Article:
Breaking news: evidence for evolution found!

One of Doug Futuyma’s great quotes is this one:

“…no biologist today would think of publishing a paper on ‘new evidence for evolution’… it simply hasn’t been an issue in scientific circles for more than a century.”
– Futuyma, 1998 Evolution Biology, 3rd edition

Press officers are a different story. Here’s one from the University of California, Riverside:

Molecular decay of enamel-specific gene in toothless mammals supports theory of evolution

Biologists at the University of California, Riverside report new evidence for evolutionary change recorded in both the fossil record and the genomes (or genetic blueprints) of living organisms, providing fresh support for Charles Darwin’s theory of evolution. Read more

It’s a cool study, linking fossil and genomic data. But it’s not cool because it provides “fresh support for Charles Darwin’s theory of evolution”. This is about the historical path and genetic mechanisms of evolution — the fact has been well established for 150 years.

Here’s the actual abstract and author summary:

Vestigial structures occur at both the anatomical and molecular levels, but studies documenting the co-occurrence of morphological degeneration in the fossil record and molecular decay in the genome are rare. Here, we use morphology, the fossil record, and phylogenetics to predict the occurrence of “molecular fossils” of the enamelin (ENAM) gene in four different orders of placental mammals (Tubulidentata, Pholidota, Cetacea, Xenarthra) with toothless and/or enamelless taxa. Our results support the “molecular fossil” hypothesis and demonstrate the occurrence of frameshift mutations and/or stop codons in all toothless and enamelless taxa. We then use a novel method based on selection intensity estimates for codons (ω) to calculate the timing of iterated enamel loss in the fossil record of aardvarks and pangolins, and further show that the molecular evolutionary history of ENAM predicts the occurrence of enamel in basal representatives of Xenarthra (sloths, anteaters, armadillos) even though frameshift mutations are ubiquitous in ENAM sequences of living xenarthrans. The molecular decay of ENAM parallels the morphological degeneration of enamel in the fossil record of placental mammals and provides manifest evidence for the predictive power of Darwin’s theory.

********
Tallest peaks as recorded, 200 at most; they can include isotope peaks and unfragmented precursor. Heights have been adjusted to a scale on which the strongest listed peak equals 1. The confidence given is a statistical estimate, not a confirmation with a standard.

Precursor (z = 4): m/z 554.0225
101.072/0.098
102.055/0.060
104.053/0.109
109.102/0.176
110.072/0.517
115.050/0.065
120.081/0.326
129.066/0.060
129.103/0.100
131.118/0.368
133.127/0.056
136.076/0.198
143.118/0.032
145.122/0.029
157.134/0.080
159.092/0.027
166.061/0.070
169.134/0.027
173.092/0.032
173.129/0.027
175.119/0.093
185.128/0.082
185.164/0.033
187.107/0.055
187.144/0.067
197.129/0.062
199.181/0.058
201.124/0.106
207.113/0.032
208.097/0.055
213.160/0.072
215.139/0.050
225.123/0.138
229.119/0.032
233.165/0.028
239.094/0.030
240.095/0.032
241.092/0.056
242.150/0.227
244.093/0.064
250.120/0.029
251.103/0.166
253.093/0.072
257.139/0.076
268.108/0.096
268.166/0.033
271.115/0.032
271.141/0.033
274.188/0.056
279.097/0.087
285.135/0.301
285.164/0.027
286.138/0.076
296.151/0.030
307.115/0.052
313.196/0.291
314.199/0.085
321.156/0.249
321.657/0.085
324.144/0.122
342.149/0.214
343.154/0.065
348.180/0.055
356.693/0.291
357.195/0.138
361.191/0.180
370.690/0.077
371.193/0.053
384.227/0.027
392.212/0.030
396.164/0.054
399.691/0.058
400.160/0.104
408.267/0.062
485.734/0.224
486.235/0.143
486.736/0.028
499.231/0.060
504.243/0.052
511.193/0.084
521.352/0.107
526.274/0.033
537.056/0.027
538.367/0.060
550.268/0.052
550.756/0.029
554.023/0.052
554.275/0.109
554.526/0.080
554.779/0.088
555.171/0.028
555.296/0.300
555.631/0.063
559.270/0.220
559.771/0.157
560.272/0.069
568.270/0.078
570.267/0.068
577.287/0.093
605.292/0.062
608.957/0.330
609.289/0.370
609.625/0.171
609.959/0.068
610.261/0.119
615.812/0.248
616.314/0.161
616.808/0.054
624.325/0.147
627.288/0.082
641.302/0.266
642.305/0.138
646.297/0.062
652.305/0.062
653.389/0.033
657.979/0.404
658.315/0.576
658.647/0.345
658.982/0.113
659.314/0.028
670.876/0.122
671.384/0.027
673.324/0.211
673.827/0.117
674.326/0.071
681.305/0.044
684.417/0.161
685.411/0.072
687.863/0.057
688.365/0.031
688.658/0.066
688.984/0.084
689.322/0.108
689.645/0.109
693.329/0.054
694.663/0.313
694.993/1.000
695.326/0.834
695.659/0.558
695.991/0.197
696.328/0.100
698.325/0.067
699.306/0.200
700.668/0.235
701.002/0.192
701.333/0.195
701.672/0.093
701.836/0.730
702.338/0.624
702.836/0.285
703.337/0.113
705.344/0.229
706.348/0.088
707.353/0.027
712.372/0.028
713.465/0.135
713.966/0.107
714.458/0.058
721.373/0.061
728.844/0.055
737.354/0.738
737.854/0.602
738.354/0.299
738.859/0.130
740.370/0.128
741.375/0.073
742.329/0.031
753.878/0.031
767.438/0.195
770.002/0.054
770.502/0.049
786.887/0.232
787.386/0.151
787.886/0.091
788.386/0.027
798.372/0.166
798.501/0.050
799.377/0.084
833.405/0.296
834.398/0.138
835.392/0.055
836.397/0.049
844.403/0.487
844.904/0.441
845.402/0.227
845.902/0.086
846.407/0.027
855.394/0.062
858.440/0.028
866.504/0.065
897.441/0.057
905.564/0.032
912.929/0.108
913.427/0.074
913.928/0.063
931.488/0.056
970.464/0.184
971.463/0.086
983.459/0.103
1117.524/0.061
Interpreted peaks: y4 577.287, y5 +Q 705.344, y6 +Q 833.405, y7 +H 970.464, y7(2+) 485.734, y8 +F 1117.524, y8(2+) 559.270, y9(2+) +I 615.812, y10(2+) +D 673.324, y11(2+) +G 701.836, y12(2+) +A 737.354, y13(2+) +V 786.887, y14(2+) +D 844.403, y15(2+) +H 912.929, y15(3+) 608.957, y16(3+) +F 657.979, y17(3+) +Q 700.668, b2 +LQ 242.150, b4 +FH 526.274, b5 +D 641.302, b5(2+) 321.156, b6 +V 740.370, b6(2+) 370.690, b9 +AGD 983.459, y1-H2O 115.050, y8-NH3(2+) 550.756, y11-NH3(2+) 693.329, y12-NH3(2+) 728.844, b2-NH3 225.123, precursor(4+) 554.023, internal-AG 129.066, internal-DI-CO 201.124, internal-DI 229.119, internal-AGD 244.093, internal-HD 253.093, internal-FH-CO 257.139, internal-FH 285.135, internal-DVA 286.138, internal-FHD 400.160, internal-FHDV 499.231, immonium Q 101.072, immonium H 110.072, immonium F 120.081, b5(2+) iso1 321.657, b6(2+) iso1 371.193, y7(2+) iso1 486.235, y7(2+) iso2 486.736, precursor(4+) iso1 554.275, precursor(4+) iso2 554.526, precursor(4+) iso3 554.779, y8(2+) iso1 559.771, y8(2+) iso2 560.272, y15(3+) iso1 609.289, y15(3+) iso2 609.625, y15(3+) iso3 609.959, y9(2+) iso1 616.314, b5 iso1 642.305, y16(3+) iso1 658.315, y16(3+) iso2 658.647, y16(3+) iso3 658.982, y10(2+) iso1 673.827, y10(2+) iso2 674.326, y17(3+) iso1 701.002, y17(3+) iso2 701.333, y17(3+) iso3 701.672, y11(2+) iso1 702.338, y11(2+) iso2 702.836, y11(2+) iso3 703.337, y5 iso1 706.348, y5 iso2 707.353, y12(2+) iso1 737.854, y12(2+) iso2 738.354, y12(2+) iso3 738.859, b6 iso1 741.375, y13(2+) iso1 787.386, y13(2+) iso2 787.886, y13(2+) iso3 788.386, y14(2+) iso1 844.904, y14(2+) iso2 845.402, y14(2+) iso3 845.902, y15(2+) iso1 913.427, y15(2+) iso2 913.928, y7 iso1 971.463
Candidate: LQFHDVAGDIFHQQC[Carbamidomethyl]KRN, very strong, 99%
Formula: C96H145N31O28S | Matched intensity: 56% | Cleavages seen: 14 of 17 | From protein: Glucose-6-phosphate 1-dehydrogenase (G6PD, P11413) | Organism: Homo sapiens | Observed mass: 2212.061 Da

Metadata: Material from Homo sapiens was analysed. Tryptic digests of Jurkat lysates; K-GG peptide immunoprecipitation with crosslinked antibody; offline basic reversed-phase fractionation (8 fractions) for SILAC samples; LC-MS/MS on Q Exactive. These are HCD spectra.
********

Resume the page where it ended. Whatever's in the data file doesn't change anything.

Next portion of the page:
Author summary